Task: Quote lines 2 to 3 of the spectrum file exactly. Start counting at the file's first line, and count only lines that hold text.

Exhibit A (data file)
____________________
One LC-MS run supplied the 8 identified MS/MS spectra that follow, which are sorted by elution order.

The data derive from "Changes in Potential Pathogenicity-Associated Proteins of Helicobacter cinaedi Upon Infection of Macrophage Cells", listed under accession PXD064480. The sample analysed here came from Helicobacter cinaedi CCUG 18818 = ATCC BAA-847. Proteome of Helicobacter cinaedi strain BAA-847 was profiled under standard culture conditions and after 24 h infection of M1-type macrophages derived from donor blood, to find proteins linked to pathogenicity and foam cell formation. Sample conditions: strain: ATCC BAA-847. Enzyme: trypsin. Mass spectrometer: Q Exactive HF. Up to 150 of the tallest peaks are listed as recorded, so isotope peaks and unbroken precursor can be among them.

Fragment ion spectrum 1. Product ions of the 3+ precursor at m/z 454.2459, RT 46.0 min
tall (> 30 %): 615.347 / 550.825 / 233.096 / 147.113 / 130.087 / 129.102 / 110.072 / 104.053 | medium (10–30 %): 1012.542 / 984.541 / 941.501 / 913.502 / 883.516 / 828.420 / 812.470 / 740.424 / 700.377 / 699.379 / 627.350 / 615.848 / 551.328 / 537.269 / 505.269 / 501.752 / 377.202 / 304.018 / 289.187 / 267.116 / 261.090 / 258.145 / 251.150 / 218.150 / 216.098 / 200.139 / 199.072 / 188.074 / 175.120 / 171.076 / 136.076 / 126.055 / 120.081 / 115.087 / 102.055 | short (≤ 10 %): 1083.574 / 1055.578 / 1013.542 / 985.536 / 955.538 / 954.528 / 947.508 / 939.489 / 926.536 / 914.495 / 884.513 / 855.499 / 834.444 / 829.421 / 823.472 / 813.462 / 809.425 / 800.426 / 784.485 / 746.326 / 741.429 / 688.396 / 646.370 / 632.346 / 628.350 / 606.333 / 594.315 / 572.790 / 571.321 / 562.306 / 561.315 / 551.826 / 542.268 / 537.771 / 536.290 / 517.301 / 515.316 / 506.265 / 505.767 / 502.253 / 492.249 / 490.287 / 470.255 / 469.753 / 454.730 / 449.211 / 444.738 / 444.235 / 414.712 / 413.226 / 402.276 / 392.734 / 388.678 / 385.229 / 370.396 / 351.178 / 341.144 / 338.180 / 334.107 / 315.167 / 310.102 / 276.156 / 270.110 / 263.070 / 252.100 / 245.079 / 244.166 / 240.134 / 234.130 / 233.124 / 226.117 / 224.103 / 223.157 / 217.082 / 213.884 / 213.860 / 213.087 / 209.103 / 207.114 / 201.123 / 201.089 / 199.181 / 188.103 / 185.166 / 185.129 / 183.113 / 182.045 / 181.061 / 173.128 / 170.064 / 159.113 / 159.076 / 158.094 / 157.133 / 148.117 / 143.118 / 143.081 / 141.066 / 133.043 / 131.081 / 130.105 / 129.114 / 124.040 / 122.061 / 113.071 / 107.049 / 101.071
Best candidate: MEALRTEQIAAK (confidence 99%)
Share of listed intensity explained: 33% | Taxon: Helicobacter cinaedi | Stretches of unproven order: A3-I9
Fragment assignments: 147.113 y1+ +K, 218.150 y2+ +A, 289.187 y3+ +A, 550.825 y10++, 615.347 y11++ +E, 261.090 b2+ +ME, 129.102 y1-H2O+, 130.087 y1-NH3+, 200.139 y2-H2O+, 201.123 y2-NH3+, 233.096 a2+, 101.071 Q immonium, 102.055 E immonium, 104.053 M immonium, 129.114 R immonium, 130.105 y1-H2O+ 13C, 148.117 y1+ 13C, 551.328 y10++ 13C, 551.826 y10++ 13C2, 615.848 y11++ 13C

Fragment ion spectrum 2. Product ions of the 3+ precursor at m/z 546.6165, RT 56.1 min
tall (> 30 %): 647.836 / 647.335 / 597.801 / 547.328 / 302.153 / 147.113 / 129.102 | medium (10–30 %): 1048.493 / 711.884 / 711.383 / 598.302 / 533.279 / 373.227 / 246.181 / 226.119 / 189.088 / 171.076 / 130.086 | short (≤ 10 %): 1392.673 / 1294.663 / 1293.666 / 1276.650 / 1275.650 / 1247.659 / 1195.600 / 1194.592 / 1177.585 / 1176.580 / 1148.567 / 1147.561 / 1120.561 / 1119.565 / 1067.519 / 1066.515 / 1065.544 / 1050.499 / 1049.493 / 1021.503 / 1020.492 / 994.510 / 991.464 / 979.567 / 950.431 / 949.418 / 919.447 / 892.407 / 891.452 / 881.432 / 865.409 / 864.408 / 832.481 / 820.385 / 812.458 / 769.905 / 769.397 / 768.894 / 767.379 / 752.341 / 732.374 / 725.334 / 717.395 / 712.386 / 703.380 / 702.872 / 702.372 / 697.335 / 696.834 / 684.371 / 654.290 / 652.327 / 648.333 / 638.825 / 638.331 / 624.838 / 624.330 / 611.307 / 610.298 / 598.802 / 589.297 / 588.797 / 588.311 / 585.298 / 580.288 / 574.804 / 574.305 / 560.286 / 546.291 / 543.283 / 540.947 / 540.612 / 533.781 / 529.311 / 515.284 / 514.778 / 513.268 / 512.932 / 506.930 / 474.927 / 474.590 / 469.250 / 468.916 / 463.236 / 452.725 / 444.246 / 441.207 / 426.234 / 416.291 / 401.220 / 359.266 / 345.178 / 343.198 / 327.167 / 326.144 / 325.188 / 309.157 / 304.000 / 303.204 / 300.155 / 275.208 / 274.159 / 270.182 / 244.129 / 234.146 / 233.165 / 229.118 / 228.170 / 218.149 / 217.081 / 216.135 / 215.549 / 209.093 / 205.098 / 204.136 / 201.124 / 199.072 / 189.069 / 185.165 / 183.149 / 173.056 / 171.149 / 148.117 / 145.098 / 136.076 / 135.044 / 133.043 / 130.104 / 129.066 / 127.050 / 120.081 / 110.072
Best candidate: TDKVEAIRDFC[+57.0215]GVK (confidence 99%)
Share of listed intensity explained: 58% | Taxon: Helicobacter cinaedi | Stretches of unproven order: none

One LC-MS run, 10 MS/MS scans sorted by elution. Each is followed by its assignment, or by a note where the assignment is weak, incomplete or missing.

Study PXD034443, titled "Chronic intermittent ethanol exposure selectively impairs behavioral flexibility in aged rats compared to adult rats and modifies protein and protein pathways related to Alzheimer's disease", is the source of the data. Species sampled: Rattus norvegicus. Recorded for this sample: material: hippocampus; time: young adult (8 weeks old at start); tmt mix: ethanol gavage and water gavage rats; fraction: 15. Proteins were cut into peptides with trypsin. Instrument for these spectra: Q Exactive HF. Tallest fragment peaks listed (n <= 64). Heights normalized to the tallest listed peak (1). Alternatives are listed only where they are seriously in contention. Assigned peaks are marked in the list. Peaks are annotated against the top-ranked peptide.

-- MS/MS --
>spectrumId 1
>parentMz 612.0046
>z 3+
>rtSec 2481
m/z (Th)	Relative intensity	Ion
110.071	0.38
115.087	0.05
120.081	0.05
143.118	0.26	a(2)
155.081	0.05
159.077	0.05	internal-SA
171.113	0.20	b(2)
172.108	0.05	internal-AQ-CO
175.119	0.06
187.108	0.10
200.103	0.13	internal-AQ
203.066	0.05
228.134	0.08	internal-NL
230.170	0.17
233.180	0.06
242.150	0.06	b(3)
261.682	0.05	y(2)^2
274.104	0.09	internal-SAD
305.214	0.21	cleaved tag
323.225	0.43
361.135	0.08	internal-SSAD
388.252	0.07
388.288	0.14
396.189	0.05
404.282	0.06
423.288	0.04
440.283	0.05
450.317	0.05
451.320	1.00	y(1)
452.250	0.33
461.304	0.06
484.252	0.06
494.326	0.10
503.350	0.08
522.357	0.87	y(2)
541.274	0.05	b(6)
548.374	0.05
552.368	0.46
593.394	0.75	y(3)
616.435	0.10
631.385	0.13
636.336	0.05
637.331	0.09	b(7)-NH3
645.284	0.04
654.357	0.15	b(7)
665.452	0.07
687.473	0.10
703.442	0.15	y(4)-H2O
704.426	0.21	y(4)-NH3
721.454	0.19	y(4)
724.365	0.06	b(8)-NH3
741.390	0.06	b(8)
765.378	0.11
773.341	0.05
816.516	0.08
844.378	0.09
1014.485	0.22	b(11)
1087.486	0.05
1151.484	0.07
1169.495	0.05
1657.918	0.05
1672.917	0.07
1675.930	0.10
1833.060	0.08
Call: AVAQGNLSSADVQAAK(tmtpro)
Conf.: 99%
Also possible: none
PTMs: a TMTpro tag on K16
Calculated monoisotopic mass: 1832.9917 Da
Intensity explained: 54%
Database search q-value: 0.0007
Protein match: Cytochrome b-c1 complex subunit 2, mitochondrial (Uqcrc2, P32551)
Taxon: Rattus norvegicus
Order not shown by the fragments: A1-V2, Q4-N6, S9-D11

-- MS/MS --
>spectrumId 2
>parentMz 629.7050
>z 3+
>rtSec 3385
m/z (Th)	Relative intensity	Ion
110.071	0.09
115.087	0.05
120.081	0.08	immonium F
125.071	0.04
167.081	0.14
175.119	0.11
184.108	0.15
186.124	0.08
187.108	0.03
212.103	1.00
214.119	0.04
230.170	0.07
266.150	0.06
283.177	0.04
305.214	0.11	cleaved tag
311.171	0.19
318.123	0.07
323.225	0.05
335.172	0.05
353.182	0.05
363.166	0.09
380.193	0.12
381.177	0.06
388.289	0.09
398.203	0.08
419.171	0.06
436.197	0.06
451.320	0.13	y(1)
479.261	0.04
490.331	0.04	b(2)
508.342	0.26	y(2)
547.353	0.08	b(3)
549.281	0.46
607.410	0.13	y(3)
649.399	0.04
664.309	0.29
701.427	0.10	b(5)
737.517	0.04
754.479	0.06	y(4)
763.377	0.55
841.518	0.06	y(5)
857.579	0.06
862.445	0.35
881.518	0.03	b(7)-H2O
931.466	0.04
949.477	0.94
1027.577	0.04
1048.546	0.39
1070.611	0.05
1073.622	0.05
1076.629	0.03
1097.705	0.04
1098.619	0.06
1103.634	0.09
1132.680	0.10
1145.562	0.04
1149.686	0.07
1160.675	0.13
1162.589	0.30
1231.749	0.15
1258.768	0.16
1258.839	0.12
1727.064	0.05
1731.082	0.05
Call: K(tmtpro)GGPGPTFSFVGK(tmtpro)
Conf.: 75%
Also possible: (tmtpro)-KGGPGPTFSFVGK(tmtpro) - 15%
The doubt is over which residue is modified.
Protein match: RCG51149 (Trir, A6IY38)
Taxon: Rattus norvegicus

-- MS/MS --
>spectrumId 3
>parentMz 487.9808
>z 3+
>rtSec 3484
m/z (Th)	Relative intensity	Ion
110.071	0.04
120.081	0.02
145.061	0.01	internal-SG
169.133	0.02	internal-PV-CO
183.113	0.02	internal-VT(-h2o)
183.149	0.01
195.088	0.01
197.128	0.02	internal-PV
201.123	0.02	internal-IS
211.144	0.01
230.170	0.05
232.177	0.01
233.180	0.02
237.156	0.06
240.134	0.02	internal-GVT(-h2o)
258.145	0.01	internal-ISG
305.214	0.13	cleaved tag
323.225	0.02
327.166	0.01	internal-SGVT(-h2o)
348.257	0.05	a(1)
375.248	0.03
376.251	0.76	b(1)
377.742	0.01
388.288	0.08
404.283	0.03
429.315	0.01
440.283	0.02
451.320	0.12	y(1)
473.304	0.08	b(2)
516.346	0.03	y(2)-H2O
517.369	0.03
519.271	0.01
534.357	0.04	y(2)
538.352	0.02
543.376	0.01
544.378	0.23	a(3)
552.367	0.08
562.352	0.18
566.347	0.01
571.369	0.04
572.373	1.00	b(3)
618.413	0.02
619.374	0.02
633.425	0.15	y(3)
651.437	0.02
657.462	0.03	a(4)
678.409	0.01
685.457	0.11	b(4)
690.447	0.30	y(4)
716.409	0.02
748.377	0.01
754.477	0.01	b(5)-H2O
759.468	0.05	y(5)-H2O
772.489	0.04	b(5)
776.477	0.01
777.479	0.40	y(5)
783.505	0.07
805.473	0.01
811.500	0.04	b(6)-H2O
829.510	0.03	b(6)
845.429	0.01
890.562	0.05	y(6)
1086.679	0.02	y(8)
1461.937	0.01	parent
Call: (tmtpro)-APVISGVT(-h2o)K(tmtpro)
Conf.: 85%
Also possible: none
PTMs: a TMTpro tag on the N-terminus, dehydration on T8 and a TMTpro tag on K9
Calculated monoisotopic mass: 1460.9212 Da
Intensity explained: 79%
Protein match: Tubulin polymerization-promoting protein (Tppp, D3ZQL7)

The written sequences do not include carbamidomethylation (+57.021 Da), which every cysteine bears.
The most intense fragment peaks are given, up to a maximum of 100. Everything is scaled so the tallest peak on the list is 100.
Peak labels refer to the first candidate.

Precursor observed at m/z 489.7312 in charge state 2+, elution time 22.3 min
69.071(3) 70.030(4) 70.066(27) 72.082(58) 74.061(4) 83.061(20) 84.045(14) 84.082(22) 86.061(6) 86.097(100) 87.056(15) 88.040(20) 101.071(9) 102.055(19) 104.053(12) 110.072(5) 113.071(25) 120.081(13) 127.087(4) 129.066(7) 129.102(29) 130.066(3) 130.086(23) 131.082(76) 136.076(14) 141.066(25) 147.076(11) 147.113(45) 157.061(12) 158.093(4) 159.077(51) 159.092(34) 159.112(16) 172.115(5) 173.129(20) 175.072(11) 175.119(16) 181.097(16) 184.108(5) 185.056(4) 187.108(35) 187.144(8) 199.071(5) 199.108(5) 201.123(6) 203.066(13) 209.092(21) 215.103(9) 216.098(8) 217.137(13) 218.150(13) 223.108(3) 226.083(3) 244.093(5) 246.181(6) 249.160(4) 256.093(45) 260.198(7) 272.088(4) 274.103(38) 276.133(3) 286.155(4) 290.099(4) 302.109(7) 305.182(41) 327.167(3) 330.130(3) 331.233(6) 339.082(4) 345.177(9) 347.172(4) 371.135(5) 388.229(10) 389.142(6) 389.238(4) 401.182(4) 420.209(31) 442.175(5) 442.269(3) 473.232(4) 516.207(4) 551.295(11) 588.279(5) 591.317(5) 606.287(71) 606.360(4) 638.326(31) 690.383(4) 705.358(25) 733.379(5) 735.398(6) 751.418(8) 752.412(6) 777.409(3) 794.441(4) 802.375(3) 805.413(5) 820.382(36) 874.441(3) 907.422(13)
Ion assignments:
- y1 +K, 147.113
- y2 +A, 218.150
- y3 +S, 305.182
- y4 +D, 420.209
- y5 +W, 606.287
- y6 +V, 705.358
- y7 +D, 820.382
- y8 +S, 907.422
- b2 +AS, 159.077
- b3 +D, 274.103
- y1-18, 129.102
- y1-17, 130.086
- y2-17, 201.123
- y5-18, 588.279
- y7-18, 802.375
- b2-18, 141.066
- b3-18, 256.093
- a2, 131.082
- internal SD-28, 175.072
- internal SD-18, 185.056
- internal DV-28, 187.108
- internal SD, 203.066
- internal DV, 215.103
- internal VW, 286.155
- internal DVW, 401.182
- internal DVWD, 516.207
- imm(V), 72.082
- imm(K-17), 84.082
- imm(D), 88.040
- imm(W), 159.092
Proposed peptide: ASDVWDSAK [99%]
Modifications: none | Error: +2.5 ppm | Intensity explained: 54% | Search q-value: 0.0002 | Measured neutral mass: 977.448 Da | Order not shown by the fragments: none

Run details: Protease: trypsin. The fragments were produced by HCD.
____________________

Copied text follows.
The data derive from "Changes in Potential Pathogenicity-Associated Proteins of Helicobacter cinaedi Upon Infection of Macrophage Cells", listed under accession PXD064480. The sample analysed here came from Helicobacter cinaedi CCUG 18818 = ATCC BAA-847. Proteome of Helicobacter cinaedi strain BAA-847 was profiled under standard culture conditions and after 24 h infection of M1-type macrophages derived from donor blood, to find proteins linked to pathogenicity and foam cell formation. Sample conditions: strain: ATCC BAA-847. Enzyme: trypsin. Mass spectrometer: Q Exactive HF. Up to 150 of the tallest peaks are listed as recorded, so isotope peaks and unbroken precursor can be among them.

Fragment ion spectrum 1. Product ions of the 3+ precursor at m/z 454.2459, RT 46.0 min